U.S. Air Forces Europe Takes Aim at Russia

April 7 (EIRNS)—In a speech delivered to the Center for Strategic and International Studies in Washington, D.C., on April 5, Secretary of Defense Ash Carter named Russia, China, North Korea, and Iran, followed by terrorism, as the “five strategic challenges” that the Pentagon is facing. One of NATO’s “very necessary tasks,” he said, “is to stand tall against the Russians—the possibility of Russian aggression in Europe.”

In remarks delivered at a Pentagon breakfast meeting  a few hours earlier, Gen. Frank Gorenc, commander of U.S. Air Forces Europe, told reporters  that he’s looking to more aggressively posture his forces in Eastern Europe, by expanding the capacity of existing air bases and by looking at temporary deployment locations, in what amounts to the Air Force equivalent of the Army’s prepositioning/rotational deployment plans for the same region.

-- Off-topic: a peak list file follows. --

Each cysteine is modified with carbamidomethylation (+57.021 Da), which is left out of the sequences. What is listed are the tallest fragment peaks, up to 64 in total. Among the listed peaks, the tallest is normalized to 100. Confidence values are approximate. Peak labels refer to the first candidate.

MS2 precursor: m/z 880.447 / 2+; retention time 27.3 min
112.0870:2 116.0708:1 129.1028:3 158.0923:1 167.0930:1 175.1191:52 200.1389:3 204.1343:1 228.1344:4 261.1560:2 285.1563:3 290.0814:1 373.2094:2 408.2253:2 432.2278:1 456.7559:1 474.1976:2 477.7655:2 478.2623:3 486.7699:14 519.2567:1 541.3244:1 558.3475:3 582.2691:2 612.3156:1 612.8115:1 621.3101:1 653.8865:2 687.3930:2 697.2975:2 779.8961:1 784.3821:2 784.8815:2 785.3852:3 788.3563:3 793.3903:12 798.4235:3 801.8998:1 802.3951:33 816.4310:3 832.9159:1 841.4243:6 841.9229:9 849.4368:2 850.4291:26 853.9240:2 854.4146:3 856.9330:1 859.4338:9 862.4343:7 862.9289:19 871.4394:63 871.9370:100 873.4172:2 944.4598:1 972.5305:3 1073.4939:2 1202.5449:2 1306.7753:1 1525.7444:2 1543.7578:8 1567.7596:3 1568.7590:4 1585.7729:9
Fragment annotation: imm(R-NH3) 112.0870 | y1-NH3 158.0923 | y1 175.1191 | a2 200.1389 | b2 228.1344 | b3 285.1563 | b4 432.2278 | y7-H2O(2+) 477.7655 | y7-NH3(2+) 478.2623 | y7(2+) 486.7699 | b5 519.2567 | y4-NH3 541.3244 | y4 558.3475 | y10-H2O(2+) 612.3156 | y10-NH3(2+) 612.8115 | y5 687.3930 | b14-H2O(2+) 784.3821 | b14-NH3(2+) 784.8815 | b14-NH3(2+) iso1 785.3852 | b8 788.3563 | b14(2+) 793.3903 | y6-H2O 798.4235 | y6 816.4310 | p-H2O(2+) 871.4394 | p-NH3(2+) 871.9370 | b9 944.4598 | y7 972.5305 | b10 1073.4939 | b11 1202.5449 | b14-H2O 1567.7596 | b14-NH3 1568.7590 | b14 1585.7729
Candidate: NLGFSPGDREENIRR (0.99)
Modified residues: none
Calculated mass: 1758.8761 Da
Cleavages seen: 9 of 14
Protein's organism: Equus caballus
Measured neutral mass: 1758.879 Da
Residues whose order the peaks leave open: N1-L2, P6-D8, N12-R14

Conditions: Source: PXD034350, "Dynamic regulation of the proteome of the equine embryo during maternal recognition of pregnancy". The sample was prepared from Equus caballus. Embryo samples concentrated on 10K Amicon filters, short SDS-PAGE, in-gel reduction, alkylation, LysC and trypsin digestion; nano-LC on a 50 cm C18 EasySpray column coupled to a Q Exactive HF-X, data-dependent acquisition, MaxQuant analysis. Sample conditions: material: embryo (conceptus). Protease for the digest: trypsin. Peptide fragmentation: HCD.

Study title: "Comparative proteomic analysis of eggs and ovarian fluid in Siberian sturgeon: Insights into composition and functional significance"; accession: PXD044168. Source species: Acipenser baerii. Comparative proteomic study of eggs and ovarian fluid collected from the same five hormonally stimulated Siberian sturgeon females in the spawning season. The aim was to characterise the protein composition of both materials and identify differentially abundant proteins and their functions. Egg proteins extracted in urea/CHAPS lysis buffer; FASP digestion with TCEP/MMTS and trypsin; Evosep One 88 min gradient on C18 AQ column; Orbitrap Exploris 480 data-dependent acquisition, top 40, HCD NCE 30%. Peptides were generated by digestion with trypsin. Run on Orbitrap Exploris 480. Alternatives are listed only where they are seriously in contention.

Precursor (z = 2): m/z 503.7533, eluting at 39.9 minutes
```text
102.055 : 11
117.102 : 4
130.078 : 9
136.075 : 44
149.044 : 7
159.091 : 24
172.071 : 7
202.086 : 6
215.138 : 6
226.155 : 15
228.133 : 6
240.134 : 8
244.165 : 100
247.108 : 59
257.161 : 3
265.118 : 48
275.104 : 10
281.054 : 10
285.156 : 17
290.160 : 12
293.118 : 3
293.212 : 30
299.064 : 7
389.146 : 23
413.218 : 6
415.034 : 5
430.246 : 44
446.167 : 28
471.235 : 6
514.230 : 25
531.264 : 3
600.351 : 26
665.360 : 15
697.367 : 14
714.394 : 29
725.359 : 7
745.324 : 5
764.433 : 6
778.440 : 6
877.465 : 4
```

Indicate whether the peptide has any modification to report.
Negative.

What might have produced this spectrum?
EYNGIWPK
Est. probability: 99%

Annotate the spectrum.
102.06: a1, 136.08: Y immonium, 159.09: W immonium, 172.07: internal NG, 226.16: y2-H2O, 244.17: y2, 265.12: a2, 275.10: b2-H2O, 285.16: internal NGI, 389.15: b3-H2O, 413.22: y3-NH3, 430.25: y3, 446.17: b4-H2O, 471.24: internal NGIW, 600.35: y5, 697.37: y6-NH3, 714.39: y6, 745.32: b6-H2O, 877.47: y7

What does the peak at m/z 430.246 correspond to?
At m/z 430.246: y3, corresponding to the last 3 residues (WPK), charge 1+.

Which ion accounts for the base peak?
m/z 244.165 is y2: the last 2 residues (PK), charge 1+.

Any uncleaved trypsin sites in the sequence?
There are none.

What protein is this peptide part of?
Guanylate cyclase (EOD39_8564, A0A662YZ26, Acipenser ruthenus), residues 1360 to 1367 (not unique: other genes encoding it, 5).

“Another activity which I’m keen on [is] continuing to develop the airfields, particularly on the eastern side of NATO: the Baltics, Poland, Romania, and Bulgaria, and then a couple of other projects elsewhere that would make an easier place to go to accomplish what I call high-volume/high-velocity kind of operations,” he said, reports National Defense magazine. The service needs additional airfields with strong runways, ramps, fuel and weapons storage, he said. “All of those kinds of things that would allow us to react and to accept force if necessary in order to create an airfield environment where we could generate sorties [and] combat power from the air as part of the joint campaign,” he said.

This is in line with Gen. Philip Breedlove’s statements in the Baltics of last week, in which he said that NATO needs to move from “reassurance” and air policing, to air defense and war-fighting.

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